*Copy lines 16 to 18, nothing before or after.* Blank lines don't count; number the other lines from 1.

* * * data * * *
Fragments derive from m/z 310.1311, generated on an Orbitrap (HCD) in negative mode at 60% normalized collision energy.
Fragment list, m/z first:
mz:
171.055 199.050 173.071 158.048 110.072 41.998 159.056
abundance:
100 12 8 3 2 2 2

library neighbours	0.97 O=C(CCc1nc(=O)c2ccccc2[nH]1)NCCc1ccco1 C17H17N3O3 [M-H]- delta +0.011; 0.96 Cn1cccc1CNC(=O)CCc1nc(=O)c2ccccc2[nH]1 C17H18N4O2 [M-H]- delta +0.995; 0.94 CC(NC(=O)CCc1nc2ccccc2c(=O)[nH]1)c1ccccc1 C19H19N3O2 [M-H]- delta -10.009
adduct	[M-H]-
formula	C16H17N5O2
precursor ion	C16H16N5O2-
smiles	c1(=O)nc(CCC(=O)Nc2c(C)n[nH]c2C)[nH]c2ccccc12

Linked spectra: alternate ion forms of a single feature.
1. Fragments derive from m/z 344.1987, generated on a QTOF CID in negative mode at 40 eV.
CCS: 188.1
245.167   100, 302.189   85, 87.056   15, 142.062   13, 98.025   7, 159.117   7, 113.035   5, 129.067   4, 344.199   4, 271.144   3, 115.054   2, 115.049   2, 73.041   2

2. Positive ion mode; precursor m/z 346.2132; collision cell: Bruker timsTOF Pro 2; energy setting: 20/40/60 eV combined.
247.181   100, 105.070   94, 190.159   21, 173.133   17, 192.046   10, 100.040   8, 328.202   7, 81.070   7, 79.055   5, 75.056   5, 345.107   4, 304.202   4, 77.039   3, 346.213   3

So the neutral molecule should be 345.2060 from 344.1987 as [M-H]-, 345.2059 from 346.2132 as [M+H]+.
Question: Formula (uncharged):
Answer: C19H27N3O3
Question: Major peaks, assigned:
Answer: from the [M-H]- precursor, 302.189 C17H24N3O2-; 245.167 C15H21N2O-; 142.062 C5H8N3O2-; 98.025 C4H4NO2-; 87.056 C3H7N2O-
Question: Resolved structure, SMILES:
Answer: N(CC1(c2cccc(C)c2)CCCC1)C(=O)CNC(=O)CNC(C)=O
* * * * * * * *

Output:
2. Positive ion mode; precursor m/z 346.2132; collision cell: Bruker timsTOF Pro 2; energy setting: 20/40/60 eV combined.
247.181   100, 105.070   94, 190.159   21, 173.133   17, 192.046   10, 100.040   8, 328.202   7, 81.070   7, 79.055   5, 75.056   5, 345.107   4, 304.202   4, 77.039   3, 346.213   3

So the neutral molecule should be 345.2060 from 344.1987 as [M-H]-, 345.2059 from 346.2132 as [M+H]+.